BY ERROL CASTENS

Daily Journal

NEW ALBANY - They boiled peanuts in an iron pot, sewed moccasins from hides and started fires with flint and steel. They wove pine-needle baskets, churned butter and made their own music and games.

For the historical interpreters at the Union County Heritage Museum's Pioneer Days, these and dozens of other tasks were all in a day's work.

"We hope the kids, especially, who come through here, will learn more about local history as well as world history - how we got here," said Jill Smith, museum director.

The two-day event continues from 9 a.m. until 3 p.m. today with re-enactments of activities common to Northeast Mississippi's settlement days.

Union Countian Bill Cooper explained the life of a Confederate soldier to many of the nearly 600 schoolchildren who visited on Friday.

"This is a McLellan saddle," he said, pointing to a split-framed unit with a vacant centerline. "It was more comfortable for the horse and the rider."

He also showed weapons typical of the Civil War.

"Never carry a sword into a gunfight," he joked. "On the other hand, a sword is always loaded."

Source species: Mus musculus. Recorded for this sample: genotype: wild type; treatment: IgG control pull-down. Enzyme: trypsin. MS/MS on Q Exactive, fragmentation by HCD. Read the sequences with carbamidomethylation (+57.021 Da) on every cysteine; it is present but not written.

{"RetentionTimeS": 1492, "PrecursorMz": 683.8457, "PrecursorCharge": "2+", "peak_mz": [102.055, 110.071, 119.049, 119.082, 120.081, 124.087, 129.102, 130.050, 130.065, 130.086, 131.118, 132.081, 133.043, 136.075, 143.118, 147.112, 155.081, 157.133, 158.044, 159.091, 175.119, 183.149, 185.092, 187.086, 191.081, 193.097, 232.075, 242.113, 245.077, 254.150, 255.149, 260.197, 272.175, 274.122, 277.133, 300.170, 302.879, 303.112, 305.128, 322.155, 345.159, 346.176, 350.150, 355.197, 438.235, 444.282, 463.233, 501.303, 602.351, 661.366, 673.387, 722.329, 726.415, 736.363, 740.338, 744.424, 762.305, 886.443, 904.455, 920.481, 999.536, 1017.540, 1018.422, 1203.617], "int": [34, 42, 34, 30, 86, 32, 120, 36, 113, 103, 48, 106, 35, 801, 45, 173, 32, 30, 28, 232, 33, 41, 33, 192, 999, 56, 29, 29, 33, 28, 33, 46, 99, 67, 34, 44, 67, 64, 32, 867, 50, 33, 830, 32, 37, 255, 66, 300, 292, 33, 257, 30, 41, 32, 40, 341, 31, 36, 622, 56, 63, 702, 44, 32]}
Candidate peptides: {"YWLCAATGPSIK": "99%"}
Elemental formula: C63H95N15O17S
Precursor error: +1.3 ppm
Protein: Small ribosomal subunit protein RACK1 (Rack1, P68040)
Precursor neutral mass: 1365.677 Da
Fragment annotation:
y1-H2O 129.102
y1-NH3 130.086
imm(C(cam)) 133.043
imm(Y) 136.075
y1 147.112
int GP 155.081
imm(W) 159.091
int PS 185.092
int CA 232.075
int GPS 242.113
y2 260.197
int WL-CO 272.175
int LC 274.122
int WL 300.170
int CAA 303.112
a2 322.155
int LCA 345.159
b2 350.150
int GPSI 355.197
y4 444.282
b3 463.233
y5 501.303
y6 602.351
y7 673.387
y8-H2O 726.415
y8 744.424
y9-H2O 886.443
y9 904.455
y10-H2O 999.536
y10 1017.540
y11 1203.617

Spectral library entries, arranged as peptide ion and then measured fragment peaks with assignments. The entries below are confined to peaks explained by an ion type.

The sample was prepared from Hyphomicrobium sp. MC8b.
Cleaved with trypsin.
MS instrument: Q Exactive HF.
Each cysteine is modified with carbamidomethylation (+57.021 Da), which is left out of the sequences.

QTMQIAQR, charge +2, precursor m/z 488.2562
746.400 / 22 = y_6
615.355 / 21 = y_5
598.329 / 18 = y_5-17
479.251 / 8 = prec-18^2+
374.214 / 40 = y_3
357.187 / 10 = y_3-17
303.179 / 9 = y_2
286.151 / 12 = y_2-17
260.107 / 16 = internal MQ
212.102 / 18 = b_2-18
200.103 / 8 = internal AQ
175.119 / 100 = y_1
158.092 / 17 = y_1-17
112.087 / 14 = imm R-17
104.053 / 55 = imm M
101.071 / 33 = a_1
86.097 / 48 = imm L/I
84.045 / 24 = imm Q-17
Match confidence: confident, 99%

Sylvia Dee Brown demonstrated pinestraw basket weaving. "They're a Native American design," she said. "They used bees' wax to make them firm and waterproof."

Many of the historical interpreters are members of the Tombigbee Pioneers.

"We have two requirements for membership," said Pat Arinder, the group's leader. "One is to have an interest in Early American history, and two is provide yourself with a pre-1840s outfit to wear."

Margaret Rousey, assistant principal at New Albany Middle School, delighted students by pulling a crosscut saw in tandem with teacher Minerva Moore.

"This is a character-education class," Rousey said of the group they'd brought. "Part of what they're learning is honesty, integrity and hard work. That's a lot of what this way of life was about."

Jalisa Pratt, a New Albany Middle School student, said old-fashioned games - many of which emphasized agility, strength and skill -surprised her.

"Pioneer kids had a good time," she said.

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